The Comprehensive Vintage Motorcycle Price Guide: 2020-2021 Edition [Review]

classic motorcycle prices

“One person’s trash is another’s treasure,” or so the old saying goes. In the world of vintage motorcycles, what is trash and what is treasure may be in the eye of the beholder. And needless to say can have a huge impact on the asking price.

Fortunately, for those of us who take more than a passing interest in vintage motorcycles of nearly all brands and countries of origin, there is a source of information on how to determine what is trash and what is treasure and how much it may be worth.

The Comprehensive Vintage Motorcycle Price Guide 2020-2021 Edition, which is compiled by the Motorcycle and Model Railroad Museum of Wisconsin, is that resource.

We told you about a previous edition of the book back in 2016, which covered model years 1901 through 1996. It included data on 70 brands from around the world, covered in 240 pages.

The latest edition is beefed up with coverage of 91 brands (including some scooters), vintage from 1901 through 1999 in a handy pocket-sized book spanning 432 pages.

The book includes a fascinating section called the “Price Mart Showroom,” where insights about sales and price trends in motorcycle categories are offered up to help would-be collectors/investors know where the best investments may lie. The book states its sales and condition data arise from more than 400 contributors around the world, including brand experts and bike show judges. Pricing data is based on actual sale prices, auction results, swap meet, and internet sales information.

The Comprehensive Vintage Motorcycle Price Guide: 2020-2021 Edition

It includes a very helpful section on the six condition or grade levels used to assess value relative to condition. Here’s an example of how it can be used to help a buyer or seller determine the right price range for a given bike:

Let’s say you always wanted a vintage Triumph motorcycle. And, out of the blue, an example of some really special quality came up for sale from a private party near you—a 1977 Triumph 750 Bonneville Silver Jubilee limited edition (example for illustration only—no images or similar examples are included in the book)!

The bike is super-clean, with only about 6,000 original miles on it. It runs and rides like new but the mufflers are not original and it has been converted to an electronic ignition system from contact breaker points. Otherwise, it is nick and dent-free, paint, chrome and the unique blue-with-red-piping seat upholstery are original and first-rate. Everything works.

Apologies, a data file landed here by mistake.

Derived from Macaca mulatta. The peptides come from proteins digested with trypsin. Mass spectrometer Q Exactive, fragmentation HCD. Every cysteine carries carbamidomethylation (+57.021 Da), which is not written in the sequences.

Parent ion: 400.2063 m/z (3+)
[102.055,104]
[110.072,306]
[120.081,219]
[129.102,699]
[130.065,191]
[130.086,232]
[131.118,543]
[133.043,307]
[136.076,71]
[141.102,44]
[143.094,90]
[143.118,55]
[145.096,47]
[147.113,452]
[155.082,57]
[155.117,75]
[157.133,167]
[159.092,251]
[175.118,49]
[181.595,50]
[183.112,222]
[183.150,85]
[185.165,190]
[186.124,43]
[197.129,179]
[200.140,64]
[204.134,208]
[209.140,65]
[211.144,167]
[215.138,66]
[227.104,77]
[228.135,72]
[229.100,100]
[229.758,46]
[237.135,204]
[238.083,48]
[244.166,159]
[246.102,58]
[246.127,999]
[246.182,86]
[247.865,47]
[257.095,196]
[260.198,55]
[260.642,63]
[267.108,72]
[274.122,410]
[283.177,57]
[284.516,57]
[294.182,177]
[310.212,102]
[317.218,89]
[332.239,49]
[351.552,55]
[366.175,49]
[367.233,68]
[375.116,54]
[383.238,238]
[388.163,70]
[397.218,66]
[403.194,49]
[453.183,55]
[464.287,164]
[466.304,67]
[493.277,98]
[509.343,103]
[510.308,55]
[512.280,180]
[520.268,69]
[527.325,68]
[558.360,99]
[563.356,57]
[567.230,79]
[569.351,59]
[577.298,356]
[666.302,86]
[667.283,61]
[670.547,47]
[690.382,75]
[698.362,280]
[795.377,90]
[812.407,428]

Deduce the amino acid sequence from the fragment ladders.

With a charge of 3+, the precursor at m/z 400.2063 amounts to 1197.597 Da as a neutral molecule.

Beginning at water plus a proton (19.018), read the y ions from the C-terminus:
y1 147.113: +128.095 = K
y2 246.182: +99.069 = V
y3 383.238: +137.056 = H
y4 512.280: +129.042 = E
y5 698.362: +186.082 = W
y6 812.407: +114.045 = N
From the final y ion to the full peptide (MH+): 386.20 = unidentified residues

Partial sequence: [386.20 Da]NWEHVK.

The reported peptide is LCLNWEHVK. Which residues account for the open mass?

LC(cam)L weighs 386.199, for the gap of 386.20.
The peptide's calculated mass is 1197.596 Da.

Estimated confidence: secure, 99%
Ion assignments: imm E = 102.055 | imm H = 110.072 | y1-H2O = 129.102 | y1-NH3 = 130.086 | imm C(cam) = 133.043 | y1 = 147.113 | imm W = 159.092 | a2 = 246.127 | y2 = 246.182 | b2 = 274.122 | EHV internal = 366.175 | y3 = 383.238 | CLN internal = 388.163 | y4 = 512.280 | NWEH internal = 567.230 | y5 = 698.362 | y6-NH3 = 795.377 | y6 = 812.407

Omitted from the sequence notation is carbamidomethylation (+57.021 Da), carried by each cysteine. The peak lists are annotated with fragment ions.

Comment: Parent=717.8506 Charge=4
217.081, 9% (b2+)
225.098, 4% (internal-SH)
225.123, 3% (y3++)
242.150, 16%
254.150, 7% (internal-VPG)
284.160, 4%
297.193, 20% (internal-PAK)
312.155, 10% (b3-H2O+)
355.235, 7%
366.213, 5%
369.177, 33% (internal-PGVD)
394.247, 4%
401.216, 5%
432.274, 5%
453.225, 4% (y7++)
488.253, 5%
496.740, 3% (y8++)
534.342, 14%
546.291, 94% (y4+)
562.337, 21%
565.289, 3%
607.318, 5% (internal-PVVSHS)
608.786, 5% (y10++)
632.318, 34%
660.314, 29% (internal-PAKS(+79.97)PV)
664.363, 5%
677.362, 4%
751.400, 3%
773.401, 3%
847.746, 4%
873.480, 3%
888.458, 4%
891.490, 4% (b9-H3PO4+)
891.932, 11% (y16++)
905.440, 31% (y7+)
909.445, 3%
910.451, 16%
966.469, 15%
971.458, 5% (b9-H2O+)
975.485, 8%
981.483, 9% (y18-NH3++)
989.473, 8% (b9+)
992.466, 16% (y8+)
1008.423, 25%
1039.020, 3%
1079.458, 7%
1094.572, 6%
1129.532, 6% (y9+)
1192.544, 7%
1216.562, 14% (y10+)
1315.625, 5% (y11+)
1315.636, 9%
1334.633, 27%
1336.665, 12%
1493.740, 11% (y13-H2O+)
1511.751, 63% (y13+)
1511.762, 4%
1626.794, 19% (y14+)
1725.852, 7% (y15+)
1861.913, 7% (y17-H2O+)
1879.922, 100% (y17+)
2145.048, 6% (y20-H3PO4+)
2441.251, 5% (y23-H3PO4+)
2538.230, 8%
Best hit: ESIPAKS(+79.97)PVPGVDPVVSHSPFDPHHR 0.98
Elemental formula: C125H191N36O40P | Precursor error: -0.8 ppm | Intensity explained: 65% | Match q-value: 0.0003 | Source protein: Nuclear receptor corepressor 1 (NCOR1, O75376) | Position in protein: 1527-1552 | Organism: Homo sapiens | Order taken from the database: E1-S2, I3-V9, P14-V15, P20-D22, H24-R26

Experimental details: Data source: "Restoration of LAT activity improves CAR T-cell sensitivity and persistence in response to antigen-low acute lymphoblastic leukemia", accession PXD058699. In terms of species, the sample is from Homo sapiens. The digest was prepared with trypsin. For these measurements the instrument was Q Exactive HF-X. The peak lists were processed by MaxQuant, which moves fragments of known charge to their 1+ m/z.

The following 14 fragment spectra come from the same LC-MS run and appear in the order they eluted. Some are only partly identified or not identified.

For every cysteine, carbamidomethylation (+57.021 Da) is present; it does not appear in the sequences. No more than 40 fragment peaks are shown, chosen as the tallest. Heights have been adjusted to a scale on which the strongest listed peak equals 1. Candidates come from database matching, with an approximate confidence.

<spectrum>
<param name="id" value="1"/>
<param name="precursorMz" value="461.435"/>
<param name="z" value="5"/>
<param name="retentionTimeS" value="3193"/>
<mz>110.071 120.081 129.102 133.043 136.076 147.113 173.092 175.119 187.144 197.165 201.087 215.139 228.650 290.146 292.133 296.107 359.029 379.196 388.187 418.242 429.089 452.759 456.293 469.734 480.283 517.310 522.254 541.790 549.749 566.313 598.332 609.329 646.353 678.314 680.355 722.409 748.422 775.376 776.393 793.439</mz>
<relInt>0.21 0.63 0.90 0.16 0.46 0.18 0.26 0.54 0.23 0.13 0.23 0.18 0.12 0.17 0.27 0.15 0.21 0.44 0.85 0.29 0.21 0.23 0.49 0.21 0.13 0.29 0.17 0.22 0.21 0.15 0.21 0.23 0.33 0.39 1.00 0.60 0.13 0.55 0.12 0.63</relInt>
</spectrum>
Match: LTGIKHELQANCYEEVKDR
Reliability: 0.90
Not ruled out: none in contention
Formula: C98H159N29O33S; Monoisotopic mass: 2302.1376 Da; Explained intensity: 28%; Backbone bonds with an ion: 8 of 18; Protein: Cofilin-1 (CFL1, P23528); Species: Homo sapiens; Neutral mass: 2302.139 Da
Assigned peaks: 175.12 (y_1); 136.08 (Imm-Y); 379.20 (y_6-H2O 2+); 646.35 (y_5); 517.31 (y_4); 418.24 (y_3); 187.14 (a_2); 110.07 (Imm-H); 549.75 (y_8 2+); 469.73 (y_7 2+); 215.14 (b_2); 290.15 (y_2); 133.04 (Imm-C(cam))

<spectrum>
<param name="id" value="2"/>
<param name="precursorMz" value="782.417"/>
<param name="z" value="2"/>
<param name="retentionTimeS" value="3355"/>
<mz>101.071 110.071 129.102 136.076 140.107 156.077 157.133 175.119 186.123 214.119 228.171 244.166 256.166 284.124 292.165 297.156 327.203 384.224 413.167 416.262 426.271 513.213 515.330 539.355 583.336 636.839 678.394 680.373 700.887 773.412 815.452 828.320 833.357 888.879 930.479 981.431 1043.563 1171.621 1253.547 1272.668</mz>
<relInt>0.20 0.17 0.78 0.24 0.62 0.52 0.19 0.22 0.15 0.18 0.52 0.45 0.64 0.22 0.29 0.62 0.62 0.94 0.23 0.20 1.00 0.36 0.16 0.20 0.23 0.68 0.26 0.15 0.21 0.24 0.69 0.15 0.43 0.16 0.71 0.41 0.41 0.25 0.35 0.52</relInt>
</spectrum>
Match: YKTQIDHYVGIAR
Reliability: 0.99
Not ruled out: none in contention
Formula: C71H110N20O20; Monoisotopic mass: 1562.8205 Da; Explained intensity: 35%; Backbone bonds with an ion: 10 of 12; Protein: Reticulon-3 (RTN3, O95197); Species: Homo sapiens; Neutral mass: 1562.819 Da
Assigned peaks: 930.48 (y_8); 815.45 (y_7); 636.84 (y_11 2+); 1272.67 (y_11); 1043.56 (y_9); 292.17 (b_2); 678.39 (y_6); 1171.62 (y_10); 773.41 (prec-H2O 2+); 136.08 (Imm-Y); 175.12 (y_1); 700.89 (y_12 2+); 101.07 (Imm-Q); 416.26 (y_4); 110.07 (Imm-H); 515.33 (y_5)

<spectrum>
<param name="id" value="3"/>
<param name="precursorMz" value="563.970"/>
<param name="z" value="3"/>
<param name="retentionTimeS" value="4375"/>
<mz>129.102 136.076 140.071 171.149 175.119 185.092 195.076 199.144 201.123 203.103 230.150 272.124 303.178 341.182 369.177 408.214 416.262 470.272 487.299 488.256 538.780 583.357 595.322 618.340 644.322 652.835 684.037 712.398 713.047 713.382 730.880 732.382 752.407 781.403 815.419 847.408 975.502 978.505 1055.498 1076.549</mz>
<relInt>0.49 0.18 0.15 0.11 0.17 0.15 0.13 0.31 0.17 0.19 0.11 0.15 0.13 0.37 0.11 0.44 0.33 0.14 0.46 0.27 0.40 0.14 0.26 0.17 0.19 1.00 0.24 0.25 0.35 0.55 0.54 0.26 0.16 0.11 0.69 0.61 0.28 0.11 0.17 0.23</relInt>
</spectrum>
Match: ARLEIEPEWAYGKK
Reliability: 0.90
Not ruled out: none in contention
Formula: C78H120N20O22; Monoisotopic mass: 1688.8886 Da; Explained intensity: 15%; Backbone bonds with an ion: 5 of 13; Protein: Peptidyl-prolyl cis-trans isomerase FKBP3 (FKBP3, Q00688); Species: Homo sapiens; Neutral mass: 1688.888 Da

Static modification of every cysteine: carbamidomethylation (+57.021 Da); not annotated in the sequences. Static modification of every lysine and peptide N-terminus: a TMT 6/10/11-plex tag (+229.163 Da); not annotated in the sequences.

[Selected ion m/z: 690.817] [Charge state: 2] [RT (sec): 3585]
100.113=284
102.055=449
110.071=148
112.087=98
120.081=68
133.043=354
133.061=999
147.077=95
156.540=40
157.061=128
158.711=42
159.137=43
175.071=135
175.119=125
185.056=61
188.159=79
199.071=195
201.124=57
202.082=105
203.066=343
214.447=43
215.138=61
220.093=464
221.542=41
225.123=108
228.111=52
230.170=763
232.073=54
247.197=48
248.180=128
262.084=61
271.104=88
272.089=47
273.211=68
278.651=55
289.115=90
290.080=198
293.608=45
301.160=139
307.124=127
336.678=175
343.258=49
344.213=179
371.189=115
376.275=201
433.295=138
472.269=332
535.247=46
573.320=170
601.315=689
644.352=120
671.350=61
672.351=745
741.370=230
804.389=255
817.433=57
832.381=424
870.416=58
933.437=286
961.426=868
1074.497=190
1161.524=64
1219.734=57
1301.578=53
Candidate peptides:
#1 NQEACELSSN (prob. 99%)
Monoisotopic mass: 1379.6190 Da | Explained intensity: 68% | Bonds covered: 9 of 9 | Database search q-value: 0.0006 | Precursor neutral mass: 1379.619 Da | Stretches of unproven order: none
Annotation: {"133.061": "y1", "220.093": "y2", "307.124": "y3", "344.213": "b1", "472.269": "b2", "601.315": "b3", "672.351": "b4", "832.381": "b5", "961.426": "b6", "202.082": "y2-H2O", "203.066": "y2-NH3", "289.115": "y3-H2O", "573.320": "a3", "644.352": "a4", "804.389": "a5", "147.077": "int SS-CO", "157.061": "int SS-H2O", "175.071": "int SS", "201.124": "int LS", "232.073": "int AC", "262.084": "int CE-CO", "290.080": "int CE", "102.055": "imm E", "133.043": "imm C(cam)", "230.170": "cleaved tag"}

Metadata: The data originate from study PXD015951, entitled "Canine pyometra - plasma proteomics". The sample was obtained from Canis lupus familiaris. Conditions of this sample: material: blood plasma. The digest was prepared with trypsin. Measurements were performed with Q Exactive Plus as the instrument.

You’ve been squirreling money away but not by the fist-full, and this is a very special bike that has won some bike show prizes, so how much could such a gem be worth?

The Comprehensive Vintage Motorcycle Price Guide 2020-2021 Edition is a great place to begin sorting it out. So, let’s do a dry run. First, it wouldn’t be considered a Condition 1—i.e. perfect, as-new, showroom condition—bike because it has been ridden several thousand miles and has had some alterations from the original. That’s ok if you’re a buyer with finite resources because if it were condition 1, it could be worth in the $15,000 range—perhaps out of your price range.

But given what we know, it is a strong candidate for a Condition 2—excellent—meaning it has had limited road mileage and appears to have little to no wear. In that condition category, it could bring about $12,000.

Here’s where being observant of things like non-original exhaust system and other alterations from original can affect value. This example, with non-stock exhausts (even though they look great), and an altered ignition system may be a stronger candidate for Condition 3, which is very good, but not necessarily perfect overall or all original. A Condition 3 would be in the $9,000 price range, based on the Price Guide.

There are three condition grades below these three—Condition 4 is Good—a basic, usable machine, but with some visible wear and may be showing its age, may need some parts, but still may also be substantially original. Condition 5 is Fair—a bike in need of substantial repair or restoration; paint may need a re-spray, chrome may be pitted or discolored, but the machine is basically sound. Condition 6 is Poor, getting into basket case territory. These are non-running, usually incomplete, but maybe complete with plenty of visible corrosion, paint and chrome are bad, rubber and plastic parts are cracked, faded, or broken, and the bike may be a better candidate as a parts bike than as a resto project.

Of course, at the end of the day, what the seller is firm on and what the buyer is willing to pay are the criteria that will ultimately determine the sale price, or whether a sale will take place at all.

The book can be a tremendous asset for both the serious collector/investor as well as the casual, occasional motorcycle or scooter buyer.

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